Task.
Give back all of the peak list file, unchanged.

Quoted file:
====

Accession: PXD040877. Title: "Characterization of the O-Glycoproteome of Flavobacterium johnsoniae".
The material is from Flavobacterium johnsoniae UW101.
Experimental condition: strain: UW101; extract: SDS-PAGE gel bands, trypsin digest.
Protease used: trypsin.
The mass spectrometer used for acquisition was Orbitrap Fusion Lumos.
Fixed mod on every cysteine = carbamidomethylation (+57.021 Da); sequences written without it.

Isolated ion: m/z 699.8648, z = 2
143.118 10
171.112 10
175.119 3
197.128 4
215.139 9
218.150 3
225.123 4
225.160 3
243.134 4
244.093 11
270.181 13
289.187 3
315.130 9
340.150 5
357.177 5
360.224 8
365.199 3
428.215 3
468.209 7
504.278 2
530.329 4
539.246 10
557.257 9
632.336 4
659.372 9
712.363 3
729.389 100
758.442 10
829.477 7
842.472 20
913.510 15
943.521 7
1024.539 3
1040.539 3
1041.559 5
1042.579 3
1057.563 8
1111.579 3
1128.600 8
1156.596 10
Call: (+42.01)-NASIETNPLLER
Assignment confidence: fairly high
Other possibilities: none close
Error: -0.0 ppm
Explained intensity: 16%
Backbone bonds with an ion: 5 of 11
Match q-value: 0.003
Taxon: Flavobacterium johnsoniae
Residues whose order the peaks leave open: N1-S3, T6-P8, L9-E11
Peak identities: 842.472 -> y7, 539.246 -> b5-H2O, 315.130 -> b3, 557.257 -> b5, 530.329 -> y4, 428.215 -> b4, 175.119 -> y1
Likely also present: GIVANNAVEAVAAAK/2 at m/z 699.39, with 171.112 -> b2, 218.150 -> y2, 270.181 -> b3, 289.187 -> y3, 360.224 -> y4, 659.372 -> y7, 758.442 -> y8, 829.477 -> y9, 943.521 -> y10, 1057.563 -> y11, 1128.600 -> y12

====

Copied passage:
Accession: PXD040877. Title: "Characterization of the O-Glycoproteome of Flavobacterium johnsoniae".
The material is from Flavobacterium johnsoniae UW101.
Experimental condition: strain: UW101; extract: SDS-PAGE gel bands, trypsin digest.
Protease used: trypsin.
The mass spectrometer used for acquisition was Orbitrap Fusion Lumos.
Fixed mod on every cysteine = carbamidomethylation (+57.021 Da); sequences written without it.

Isolated ion: m/z 699.8648, z = 2
143.118 10
171.112 10
175.119 3
197.128 4
215.139 9
218.150 3
225.123 4
225.160 3
243.134 4
244.093 11
270.181 13
289.187 3
315.130 9
340.150 5
357.177 5
360.224 8
365.199 3
428.215 3
468.209 7
504.278 2
530.329 4
539.246 10
557.257 9
632.336 4
659.372 9
712.363 3
729.389 100
758.442 10
829.477 7
842.472 20
913.510 15
943.521 7
1024.539 3
1040.539 3
1041.559 5
1042.579 3
1057.563 8
1111.579 3
1128.600 8
1156.596 10
Call: (+42.01)-NASIETNPLLER
Assignment confidence: fairly high
Other possibilities: none close
Error: -0.0 ppm
Explained intensity: 16%
Backbone bonds with an ion: 5 of 11
Match q-value: 0.003
Taxon: Flavobacterium johnsoniae
Residues whose order the peaks leave open: N1-S3, T6-P8, L9-E11
Peak identities: 842.472 -> y7, 539.246 -> b5-H2O, 315.130 -> b3, 557.257 -> b5, 530.329 -> y4, 428.215 -> b4, 175.119 -> y1
Likely also present: GIVANNAVEAVAAAK/2 at m/z 699.39, with 171.112 -> b2, 218.150 -> y2, 270.181 -> b3, 289.187 -> y3, 360.224 -> y4, 659.372 -> y7, 758.442 -> y8, 829.477 -> y9, 943.521 -> y10, 1057.563 -> y11, 1128.600 -> y12